Dirty Money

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A series of vignettes about life as a goth/punk sometimes sex worker, sometimes movie extra, sometimes musician and artist...

Ayn Imperato

Reviewed by Kim Nicolini

Thursday, April 27 2000, 12:45 PM

Ayn Imperato's Dirty Money, a series of vignettes about life as a goth/punk sometimes sex worker, sometimes movie extra, sometimes musician and artist, twenty-something girl from Philly living in San Francisco, could be blown off as MTV's Real World in print. But somehow, even though it has all the ingredients of MTVism, it's better. Why? For one thing, the writing is pretty darn good. It's humorous, poetic, and real all at the same time. Just when you think it's on the verge of being annoying and trite, it delivers a punch of social realism or a wrench to the heart that makes you care about "Ayn" and the other characters that populate the book more than you ever would about the mannequins posing as real people on MTV. It's funny, but not too funny. Heartfelt, but not dripping with sentiment. Socially conscious, but not dogmatic.

What makes the book such a good read is that it blends a wide range of emotions and moods. You'll laugh along with Ayn as she heads to Vallejo, CA to cover herself in mud and play a Zombie from Hell as a movie extra. But before it can become too funny, you start feeling the cold that soaks into Ayn's body as she spends hour upon hour upon hour in the cold of night covered with wet muck. You sense the divisions of class as Robin Williams strolls out in his fur overcoat to exchange friendly words with the mud-clad frozen extras.

Sure MTV, tries to pull off this kind of Twenty-Something-Realism, but ultimately, as real as the people supposedly are on MTV, they always seem to be cut-outs. Maybe just by virtue of the fact that they're on MTV in the first place, they just seem a little too perfect and a little too privileged regardless of their so-called struggles. After all, they were selected as the few out of millions who wanted to be in the "Real World."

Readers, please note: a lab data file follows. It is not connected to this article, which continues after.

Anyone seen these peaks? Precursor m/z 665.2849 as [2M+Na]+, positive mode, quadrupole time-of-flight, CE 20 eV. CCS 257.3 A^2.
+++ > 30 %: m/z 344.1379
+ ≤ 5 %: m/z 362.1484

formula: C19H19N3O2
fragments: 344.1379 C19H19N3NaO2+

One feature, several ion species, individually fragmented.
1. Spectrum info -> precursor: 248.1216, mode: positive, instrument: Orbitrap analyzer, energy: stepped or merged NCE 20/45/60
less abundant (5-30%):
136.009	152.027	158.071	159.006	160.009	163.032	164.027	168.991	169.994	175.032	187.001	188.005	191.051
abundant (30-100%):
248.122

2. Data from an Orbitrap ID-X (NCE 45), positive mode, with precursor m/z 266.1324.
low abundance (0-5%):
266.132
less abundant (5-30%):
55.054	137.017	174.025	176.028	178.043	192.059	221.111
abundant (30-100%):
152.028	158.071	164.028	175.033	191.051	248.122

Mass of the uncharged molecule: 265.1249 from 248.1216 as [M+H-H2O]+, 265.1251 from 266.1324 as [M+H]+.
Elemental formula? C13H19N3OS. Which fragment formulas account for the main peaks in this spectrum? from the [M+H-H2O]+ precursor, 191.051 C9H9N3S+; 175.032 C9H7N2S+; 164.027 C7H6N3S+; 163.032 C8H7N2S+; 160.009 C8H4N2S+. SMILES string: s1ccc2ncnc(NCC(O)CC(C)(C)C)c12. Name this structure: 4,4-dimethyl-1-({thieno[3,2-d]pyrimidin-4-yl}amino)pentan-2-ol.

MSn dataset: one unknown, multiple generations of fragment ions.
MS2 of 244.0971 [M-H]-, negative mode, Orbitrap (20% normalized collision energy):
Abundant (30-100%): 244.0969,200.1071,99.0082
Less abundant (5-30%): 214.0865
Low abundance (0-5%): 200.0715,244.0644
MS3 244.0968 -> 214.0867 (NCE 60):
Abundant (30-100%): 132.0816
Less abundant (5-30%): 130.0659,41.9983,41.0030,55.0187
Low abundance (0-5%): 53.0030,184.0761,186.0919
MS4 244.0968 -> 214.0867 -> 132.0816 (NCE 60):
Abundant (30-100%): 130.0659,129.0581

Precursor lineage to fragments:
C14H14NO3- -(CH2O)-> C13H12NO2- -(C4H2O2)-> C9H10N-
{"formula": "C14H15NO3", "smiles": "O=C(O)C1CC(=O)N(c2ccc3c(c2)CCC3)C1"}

What really got to me in Dirty Moneywas the girl thing too. It is very much a book about being female and the shit we do for money, do for self-esteem, and do just because we think we have too. Whether it's giving some anonymous punk boy a blow-job under the boardwalk just because he asks for it and you're feeling devastated about seeing the boy you really want with another girl, or whether it's doing phone sex for every possible type of pervert under the sun, Dirty Money lets you see the quiet acceptance of unconsensual sex as the norm for most girls. But it doesn't go overboard either. There's enough humor and realism in the stories that you get the best of all worlds: you read some great stories, you enjoy being a voyeur peering at the dirt of the sex industry and other unseemly sex acts. At the same time you actually feel for Ayn without feeling sorry for her.

Then again, the girl/sex work thing is also just a work thing. Ayn reminds us that all work is prostitution as we see her whore herself out in the goth-voodoo-kitsch shop, the movie business and the phone-sex trade. It's all the same. You do what you have to, not what you want to, in order to survive.

Being a San Francisco native who has lived a "salad bar" of lives in that city myself, I also enjoyed the very realistic cast of characters which populate Ayn's book: the queens with feather boas and tiaras on New Years Eve; her goth "Soul Mate" and feisty waitress friend; who do speed and talk all night; Mundo, "The Burrito of Death," and the carny whose career is operating the Tilt-O-Whirl.

The book has its share of hipsters, that's for sure: punks, goths, artists, and musicians. But it has enough scenes outside of "The Scene" to keep it from getting tedious and annoying. You travel with Ayn to the Jersey boardwalk as well as Tehachapi in California's Central Valley. Ayn doesn't cater to hipness as the only way of being. She sees everyone through very democratic eyes and all of the people are very REAL.

Being a new mom with a short attention span, one last thing I have to say in praise of the book is that it's quick. I am a great fan of the 90-minute film. I'd definitely rather see 90 minutes of excellent celluloid than two and a half hours of Hollywood bullshit. Dirty Money is definitely in the excellent 90-minute school of book writing.

Kudos to Jennifer Joseph and Manic D Press for putting out such an accurate and well-written glimpse of the "Real World" of Ayn Imperato. I hope to read more from Ayn in the future.

Dirty Money is available from Manic D Press

Copyright © 2000 by Kim Nicolini. All rights reserved.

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